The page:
I spent a year in Israel from 1972 to 1973. After six months, I was qualified to have my own room (but not a bathroom) in a wooden structure that had five of these rabbit warrens, all the size of a prison cell and only slightly less depressing. In one corner of my room was a small bed with a lumpy mattress that had just been vacated by a French volunteer who kept a running tally of her conquests on the wall above her pillow. As if a dark, dank room wasn’t depressing enough, I had to be reminded every night when I crawled into bed and glanced at those figures on the wall that I wasn’t getting any practice with my addition.
But then I got a radio, which in my spartan existence was a great luxury. This was a kibbutz that had two televisions for 750 people. The Israelis were fascinated by TV, especially American TV. Ironsides was the kibbutzniks’ favorite show. The other favorite was “Family Affair.” I remember a huge crowd in downtown Tel Aviv went crashing through a storefront window because little Buffy was inside on a publicity tour. One night we were watching the 1972 Olympics (before the tragedy) when one of the members tried to turn off the TV so the kibbutz could hold its regular meeting. He was nearly lynched. They weren’t going to miss their weekly dose of Perry Mason rolling around in his wheelchair.
So anyway, one day I came back to my room, all muddy from a day spent irrigating our chickpea field (which was blown up in the ’73 war), and there waiting for me on a table beside my bed was a big old wooden radio from the 1930s. I turned it on, and I remember the first song I heard on it was “Me and Mrs. Jones” by Billy Paul, courtesy of Dewey Hughes and his daily top ten on Voice of America. I was in heaven. For the rest of my time on the kibbutz, that radio, and the company of one Shari Jacobson, kept me sane.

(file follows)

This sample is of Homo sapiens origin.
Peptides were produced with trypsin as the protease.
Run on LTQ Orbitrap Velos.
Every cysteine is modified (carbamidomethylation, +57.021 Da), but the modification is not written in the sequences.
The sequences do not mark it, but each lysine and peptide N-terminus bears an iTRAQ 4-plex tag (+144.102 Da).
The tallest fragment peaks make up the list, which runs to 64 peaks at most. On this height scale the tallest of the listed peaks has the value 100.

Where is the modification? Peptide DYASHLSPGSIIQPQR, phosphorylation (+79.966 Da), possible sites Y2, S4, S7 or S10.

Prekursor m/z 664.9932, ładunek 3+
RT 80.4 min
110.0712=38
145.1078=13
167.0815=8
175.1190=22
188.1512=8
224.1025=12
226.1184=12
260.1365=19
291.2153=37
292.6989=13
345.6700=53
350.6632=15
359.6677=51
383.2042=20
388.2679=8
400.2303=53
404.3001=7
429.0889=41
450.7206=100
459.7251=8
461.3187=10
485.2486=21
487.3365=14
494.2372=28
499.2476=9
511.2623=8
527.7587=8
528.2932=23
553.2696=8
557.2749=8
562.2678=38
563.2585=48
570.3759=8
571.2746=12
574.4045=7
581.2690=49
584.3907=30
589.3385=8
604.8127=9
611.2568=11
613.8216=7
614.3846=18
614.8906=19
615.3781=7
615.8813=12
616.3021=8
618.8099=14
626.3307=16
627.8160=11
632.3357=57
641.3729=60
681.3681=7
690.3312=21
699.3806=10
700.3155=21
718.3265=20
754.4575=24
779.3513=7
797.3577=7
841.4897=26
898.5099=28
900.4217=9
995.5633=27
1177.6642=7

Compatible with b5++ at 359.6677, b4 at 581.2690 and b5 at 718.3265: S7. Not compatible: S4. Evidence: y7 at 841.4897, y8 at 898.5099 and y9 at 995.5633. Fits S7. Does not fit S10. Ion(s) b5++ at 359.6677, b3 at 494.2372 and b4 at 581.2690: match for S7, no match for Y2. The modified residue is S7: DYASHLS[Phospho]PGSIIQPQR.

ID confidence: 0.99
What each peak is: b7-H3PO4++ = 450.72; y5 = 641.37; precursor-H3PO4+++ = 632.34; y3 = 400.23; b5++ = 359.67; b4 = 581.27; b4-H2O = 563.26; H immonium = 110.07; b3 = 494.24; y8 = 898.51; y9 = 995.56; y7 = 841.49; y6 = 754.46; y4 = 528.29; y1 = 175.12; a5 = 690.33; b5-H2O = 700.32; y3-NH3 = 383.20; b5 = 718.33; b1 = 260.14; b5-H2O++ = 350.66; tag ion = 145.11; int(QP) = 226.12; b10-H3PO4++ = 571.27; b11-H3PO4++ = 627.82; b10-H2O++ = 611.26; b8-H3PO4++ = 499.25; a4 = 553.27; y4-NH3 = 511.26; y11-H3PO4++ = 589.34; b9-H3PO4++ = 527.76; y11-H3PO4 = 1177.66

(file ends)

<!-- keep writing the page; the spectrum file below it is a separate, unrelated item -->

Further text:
Now it’s a year later, and I’m a freshman in college. There’s an auction on campus to raise money for something or other, and one of the items on the block is a big old Philco floor-model radio from the 1930s. Of course, I had to have it, and fortunately my bid of $10 let me take it home. That in turn set off some kind of mad compulsive disorder because within six months, I had an apartment full of big old radios. The best thing about them though was when they didn’t work, I’d take them down to a local TV repairman named Harry Smith to work on together. Harry was then 80. He could remember when the idea that the sound of a voice could be sent through the air was dismissed as pretty silly.
Harry, whose shop was pretty quiet, would growl when he saw me come through the door with my latest find. Still, despite his protests that he was much too busy to teach me radio repair, it was obvious when we’d we’d roll up our sleeves and pull the guts out of an old Atwater Kent, that he was enjoying it as much as I was. A few years after I graduated, I drove by the shop, hoping his old station wagon would still be parked in the rear, but the place was boarded up and the lot was empty. That was a sad day for me.